The filmmakers felt that the story, whilst an important period piece, would also have a contemporary resonance and appeal to young audiences learning about World War One. The story explores how men deal with unbearable levels of fear and pressure, introducing the concept of PTSD (post-traumatic stress disorder) many decades before the term had been invented. The director, Saul Dibb, also wanted to demonstrate to audiences that peace and unity in Europe should never be taken for granted - an idea he felt would resonate with many in the current political climate. Although no stranger to period pieces, having made The Duchess and Suite Francaise, it was Dibb's more visceral, modern work, such as Bullet Boy, that convinced the producers he was the right man to tell this story.

Dibb was not overly familiar with the source material beforehand. This, he felt was an advantage, allowing him to concentrate on telling a story that was honest, but also fresh and modern. He also purposefully avoided watching fiction films about World War One, concentrating instead on many hours of archive material shot informally in the trenches at the time.

Instead of making a film that glamorised or sentimentalised the content, the filmmakers wanted an urgent, claustrophobic piece of cinema that demonstrated authenticity and tension throughout. The focus was not on action, but with the build-up and endless waiting, concentrating on the relationships between the men and how they behave under the most extreme, ever-increasing pressure. The audience really get to know the characters, which only makes the horrific human consequences of what happened more powerful.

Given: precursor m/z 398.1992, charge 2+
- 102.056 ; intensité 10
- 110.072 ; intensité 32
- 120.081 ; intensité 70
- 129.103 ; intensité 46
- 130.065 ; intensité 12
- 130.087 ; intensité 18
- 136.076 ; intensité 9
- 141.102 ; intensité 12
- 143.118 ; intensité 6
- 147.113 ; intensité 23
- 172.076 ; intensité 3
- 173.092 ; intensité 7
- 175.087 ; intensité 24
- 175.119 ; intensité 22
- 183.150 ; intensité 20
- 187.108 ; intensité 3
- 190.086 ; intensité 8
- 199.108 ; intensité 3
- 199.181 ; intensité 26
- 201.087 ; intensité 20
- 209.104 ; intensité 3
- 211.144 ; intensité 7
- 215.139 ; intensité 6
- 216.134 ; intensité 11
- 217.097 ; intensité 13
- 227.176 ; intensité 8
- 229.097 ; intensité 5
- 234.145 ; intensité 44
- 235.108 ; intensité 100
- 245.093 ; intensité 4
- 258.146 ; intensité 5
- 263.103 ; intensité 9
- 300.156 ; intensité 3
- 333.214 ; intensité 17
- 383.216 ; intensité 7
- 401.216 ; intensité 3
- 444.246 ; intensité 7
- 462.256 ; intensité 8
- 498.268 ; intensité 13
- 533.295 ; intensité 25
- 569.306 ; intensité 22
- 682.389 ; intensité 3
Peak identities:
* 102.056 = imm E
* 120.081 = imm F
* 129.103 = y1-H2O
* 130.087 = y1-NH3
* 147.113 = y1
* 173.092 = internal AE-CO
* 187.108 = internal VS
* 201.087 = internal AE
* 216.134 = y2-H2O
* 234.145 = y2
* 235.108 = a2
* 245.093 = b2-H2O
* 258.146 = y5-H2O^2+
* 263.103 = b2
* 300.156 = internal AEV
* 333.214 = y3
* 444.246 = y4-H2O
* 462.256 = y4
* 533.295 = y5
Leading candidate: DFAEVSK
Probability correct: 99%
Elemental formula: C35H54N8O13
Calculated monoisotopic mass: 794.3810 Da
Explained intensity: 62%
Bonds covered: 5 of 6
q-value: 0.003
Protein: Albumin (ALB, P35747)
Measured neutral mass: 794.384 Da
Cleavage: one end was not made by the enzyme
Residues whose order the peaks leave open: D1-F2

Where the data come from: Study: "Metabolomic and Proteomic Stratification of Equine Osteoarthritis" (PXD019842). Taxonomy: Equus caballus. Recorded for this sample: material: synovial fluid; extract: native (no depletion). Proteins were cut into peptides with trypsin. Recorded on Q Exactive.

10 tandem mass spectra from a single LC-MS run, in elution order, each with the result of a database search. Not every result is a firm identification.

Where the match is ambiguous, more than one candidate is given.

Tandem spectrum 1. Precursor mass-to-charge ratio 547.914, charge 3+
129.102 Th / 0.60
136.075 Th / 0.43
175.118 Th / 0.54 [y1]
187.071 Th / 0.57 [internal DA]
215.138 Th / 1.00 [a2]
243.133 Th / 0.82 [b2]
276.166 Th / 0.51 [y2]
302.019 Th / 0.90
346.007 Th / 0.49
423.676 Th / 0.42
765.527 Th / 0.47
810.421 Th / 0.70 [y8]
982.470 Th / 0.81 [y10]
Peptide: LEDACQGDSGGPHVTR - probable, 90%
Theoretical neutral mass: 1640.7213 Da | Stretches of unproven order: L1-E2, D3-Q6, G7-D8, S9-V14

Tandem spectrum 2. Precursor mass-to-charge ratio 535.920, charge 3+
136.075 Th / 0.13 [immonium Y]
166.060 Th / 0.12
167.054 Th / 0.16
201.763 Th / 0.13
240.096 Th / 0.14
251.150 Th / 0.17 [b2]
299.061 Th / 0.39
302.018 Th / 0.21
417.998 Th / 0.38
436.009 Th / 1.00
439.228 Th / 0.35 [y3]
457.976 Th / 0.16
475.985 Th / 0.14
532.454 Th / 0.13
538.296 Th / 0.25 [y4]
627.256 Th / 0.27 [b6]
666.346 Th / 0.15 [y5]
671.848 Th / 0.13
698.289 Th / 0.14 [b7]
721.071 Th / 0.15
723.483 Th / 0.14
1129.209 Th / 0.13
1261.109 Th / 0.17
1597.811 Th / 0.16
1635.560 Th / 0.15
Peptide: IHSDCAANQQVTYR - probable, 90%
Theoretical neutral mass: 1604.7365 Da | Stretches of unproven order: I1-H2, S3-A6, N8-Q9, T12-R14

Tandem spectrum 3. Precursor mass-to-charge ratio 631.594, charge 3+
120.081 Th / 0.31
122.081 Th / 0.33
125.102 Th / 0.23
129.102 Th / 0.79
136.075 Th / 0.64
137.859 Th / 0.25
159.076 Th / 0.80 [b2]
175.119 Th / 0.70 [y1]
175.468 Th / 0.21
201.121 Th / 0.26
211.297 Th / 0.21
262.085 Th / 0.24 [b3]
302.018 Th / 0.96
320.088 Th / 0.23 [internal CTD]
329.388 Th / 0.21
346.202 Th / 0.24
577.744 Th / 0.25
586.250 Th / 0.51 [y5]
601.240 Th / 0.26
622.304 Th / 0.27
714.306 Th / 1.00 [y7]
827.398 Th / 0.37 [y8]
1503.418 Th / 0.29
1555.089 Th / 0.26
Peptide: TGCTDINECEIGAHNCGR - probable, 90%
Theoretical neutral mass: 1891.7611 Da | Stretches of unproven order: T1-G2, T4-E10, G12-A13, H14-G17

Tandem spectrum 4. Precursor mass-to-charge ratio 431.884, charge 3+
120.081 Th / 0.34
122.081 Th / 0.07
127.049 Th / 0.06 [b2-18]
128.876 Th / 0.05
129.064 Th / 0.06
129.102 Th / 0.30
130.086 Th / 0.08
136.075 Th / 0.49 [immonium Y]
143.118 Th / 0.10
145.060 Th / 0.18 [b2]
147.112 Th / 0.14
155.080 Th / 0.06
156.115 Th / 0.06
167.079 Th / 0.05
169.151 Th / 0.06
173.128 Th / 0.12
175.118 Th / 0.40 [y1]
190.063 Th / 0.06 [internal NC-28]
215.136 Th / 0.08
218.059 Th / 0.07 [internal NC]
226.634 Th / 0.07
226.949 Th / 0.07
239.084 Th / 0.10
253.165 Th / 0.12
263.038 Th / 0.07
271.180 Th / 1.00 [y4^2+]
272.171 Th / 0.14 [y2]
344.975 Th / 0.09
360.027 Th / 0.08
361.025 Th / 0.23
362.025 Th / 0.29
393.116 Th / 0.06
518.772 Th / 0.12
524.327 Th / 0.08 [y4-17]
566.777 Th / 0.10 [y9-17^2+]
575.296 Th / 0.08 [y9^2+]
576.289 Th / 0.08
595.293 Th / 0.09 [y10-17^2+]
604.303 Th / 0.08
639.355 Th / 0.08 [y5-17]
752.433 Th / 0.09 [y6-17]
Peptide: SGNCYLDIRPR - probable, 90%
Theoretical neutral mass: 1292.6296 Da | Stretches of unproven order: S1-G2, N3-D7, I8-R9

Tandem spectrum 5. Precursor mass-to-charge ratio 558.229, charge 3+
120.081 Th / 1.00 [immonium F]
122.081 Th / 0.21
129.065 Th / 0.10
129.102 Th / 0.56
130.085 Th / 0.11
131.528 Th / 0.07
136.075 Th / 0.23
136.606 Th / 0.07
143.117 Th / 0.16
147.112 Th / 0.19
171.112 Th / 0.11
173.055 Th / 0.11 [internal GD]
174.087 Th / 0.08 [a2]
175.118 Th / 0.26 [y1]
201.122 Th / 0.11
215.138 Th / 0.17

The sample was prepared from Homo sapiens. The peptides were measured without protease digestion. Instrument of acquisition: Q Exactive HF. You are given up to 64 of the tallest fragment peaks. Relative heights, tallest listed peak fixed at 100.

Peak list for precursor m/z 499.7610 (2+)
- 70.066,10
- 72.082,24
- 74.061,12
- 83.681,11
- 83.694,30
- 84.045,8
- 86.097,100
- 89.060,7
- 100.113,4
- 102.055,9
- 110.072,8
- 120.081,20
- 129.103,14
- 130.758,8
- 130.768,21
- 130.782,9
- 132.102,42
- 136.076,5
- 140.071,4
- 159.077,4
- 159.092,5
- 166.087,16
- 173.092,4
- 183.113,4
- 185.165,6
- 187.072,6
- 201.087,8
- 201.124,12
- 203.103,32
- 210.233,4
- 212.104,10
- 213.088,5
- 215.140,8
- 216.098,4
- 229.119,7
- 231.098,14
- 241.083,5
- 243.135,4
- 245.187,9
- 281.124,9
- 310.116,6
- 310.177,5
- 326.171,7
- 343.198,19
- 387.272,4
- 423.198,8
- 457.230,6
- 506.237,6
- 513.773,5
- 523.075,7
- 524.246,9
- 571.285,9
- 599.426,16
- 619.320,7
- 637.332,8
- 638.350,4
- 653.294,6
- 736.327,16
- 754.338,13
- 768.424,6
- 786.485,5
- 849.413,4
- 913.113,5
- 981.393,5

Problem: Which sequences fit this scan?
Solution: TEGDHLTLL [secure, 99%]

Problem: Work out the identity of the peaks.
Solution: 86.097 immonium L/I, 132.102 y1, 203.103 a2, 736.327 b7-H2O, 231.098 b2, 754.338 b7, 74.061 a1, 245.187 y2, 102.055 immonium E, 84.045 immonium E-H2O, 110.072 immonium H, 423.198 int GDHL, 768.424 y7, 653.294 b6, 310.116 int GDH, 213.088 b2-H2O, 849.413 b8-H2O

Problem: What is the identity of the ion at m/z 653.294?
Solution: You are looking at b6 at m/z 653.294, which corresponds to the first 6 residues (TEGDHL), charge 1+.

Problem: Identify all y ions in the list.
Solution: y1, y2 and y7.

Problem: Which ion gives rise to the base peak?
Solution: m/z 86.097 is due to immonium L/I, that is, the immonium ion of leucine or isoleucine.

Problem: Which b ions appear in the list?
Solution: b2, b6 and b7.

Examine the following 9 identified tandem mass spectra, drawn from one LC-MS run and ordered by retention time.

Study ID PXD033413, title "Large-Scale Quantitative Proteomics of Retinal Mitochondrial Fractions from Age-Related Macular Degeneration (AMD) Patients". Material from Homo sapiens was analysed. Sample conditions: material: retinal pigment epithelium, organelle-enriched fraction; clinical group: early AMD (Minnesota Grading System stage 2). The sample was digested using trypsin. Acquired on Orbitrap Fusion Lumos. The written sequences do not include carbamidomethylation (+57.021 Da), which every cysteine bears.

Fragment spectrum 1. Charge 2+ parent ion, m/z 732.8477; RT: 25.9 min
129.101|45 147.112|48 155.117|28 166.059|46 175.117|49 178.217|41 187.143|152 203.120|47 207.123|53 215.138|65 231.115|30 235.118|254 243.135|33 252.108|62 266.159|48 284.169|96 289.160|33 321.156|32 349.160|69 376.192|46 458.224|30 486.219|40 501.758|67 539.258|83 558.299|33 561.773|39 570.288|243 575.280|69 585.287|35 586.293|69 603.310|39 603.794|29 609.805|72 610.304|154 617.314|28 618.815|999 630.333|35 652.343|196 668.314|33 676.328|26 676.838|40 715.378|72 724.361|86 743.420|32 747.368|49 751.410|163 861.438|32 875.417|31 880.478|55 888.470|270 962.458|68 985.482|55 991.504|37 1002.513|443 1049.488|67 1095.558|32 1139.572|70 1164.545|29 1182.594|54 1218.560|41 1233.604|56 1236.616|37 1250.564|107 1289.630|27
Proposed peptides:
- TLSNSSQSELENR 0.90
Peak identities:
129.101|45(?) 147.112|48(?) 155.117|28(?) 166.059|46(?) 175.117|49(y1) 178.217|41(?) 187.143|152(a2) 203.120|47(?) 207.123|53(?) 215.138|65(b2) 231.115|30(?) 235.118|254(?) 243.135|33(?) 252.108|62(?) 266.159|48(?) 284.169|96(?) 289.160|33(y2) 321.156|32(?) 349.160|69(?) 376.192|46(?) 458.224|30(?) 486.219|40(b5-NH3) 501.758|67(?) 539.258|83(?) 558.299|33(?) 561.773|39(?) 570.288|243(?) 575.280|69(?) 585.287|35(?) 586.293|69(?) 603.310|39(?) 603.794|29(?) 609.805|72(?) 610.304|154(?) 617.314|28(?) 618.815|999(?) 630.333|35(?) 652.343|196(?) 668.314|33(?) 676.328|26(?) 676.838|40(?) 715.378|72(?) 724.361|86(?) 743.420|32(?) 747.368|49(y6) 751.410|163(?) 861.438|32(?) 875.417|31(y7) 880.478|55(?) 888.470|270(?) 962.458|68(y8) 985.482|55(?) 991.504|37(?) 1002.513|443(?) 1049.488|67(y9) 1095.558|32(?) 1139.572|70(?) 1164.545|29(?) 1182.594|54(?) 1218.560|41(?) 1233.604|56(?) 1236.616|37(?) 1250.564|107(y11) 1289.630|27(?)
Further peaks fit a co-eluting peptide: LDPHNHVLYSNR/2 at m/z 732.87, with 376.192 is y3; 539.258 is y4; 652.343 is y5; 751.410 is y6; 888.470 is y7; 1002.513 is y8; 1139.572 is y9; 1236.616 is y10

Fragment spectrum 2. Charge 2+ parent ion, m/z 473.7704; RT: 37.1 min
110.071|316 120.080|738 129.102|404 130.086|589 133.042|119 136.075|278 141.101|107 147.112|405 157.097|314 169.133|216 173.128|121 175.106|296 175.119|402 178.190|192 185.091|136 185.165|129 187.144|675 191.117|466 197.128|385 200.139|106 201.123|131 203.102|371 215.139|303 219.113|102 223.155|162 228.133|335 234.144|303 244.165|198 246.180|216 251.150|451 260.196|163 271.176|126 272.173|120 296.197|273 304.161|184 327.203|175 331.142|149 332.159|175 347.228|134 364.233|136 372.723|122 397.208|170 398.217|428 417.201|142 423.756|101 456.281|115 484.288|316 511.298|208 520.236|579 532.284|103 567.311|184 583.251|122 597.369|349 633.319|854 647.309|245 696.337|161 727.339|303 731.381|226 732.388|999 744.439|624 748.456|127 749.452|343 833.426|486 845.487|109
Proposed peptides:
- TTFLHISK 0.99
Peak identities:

The film makes a fascinating comparison piece with Christopher Nolan's Dunkirk. That film is far more epic in scale, but is similar in its approach, concentrating not on bravura heroism, but on a group of men forced to simply await their fate, as a ticking time-bomb that could explode at any point looms over them. Whereas in Dunkirk the characters are kept very anonymous, in Journey's End the focus on trench life allows for a deeper engagement with the characters and a greater understanding of who these men were that made such an awful sacrifice. It also shares similarities with Kathyrn Bigelow's Iraq war drama The Hurt Locker.